In the same way that Seeger has identified with the voice of the people [34] and upgraded from the music of the 30s, Ani DiFranco is also a stylist, updating the music of the 60s. Although the Lomaxes’ 1934 book American Ballads and Folksongs claims, “a life of isolation, without books or newspapers or telephone or radio, breeds songs and ballads," [35] DiFranco, Seeger and various protest song writers demonstrate how this cannot be true. DiFranco’s unperformed poem “the interview” reads, “how can one talk on the role of politics in art when art is activism, and anyway both are just a lifelong light shining through a swinging prism.” [36] Race, gender, sex, sexual orientation(s), disability, discrimination, age, creed, religion, national origin, economic status, etc. present overwhelming complexities that ordinary, contemporary United States’ citizens must face on an everyday basis. In today’s age of censorship paired with the promise of instant gratification, [37] folk music’s survival depends on its ability to freely address these problems and work towards solutions.

Today’s folk music and its relative obscurity illustrates how there is no one kind of “folk”; people can choose their favorite author if they are not dominated by censorship. Like Seeger’s argument about Dylan’s electric conversion, it could be argued that Ani’s hard-edge, shrill, possibly angry sounding lyrics distract from the meaning of her words. It could also be argued that these characteristics are what hold Ani to the counterculture in which she thrives. Folks who listen to Ani agree with her too much to listen to mainstream; they feel Ani tells their story better than mass media. DiFranco has founded her own record company to ensure production of her labels. [38] Even if she desired it, this artist will never be released into mainstream music because the issues she addresses are too volatile and controversial, they hit too close to home. So too, have Seeger’s fans supported volatile issues he addressed in his lyrics. In some ways, the issues Seeger raises in his music were more dangerous because of the time in which he lived; McCarthyism, the Red Scare and World War II were events that challenged Seeger’s autonomy in a way Ani DiFranco’s had not been.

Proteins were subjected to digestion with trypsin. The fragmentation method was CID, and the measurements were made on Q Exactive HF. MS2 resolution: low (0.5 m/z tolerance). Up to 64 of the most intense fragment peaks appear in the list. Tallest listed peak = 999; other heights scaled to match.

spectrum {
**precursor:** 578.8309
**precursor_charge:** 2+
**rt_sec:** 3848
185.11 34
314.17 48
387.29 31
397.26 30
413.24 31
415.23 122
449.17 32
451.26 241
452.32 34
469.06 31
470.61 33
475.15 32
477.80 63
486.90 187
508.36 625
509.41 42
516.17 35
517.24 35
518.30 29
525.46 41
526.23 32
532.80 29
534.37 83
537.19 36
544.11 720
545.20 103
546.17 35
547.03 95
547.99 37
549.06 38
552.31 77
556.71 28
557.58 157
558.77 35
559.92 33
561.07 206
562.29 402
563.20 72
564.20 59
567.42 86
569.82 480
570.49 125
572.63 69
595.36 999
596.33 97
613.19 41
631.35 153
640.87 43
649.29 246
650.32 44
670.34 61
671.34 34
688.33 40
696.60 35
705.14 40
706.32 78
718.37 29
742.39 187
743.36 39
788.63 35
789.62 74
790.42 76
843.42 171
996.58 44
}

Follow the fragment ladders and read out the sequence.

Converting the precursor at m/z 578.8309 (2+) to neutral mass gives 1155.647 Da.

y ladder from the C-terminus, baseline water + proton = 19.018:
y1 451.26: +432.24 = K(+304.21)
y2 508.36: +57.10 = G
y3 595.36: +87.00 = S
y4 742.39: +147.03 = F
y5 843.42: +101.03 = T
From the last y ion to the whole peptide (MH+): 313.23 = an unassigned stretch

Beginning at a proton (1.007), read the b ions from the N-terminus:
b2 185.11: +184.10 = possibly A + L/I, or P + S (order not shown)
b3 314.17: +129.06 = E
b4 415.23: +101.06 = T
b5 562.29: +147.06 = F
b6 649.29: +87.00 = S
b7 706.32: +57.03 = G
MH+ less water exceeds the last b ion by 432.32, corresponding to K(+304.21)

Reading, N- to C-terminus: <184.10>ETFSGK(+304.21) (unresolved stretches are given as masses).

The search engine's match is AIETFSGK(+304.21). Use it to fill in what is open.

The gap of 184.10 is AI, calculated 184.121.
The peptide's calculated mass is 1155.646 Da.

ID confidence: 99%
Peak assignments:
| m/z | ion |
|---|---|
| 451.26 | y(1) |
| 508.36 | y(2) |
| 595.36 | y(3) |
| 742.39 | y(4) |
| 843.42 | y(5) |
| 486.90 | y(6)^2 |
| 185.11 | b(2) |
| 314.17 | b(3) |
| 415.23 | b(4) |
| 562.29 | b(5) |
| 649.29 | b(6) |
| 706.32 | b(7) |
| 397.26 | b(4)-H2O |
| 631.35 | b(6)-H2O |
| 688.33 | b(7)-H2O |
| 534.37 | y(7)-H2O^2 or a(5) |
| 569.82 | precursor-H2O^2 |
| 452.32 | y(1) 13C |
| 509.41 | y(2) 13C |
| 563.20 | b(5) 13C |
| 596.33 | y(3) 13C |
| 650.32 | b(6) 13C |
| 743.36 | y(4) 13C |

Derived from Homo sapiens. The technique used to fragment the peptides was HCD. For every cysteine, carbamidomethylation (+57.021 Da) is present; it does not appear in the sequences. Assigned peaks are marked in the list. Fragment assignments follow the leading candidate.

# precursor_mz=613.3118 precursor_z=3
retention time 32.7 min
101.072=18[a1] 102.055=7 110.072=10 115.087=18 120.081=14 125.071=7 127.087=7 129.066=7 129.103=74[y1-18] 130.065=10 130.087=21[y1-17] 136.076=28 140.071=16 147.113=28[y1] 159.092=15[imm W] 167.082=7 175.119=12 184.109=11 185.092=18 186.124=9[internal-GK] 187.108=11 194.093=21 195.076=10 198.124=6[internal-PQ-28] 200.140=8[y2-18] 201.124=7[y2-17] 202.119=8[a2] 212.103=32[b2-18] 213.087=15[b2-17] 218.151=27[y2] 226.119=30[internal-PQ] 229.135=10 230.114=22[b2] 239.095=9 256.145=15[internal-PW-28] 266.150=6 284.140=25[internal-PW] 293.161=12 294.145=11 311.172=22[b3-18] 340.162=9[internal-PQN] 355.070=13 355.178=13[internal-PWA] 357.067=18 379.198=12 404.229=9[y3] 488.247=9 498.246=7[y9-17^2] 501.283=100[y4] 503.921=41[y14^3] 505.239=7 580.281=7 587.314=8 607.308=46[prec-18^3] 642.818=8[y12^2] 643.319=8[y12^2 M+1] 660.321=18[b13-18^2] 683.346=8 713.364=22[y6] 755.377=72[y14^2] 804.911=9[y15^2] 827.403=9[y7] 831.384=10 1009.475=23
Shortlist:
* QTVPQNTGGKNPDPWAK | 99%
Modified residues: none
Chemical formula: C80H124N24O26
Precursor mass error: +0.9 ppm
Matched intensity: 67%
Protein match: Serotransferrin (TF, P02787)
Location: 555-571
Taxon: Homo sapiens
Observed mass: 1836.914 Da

Both Seeger and DiFranco have elaborated upon the intent behind their lyrics in other written forms. The People’s Bulletin and Camp Woodland Papers have allowed Seeger to expand upon his ideas of democracy and freedom. DiFranco has commented about the positive response from her fans in her own writing. In the cd booklet of So Much Shouting, So Much Laughter, she writes, “it’s so affirming for me to realize how many of us agree on certain things that are not represented in the media.” In “tis of thee,” DiFranco attacks the criminal justice system and the formation of white suburbia. The lyrics read: “they caught the last poor man on a poor man’s vacation/they cuffed him and they confiscated his stuff/and they dragged his black ass back to the station and said, ‘ok the streets are safe now./all your pretty white children can come out to see spot run’/…and they looked around but they didn’t see no one.” [39] Ani DiFranco offers a respectful distant analysis of “the other,” while chastising her own race for its lewd insensitivity. Ani’s forceful lyrics are supported by her repetition of related subjects in other songs of hers. In “subdivision,” Ani claims, “white people are so scared of black people, they bulldoze out to the country and put on houses on little loop-dee-loop streets.” [40] Since DiFranco has started producing albums in 1990, over fifteen studio albums and four live albums have been released. [41] This is not just another superficial trend in the music industry. Her songs are essentially authentic documents of contemporary American life.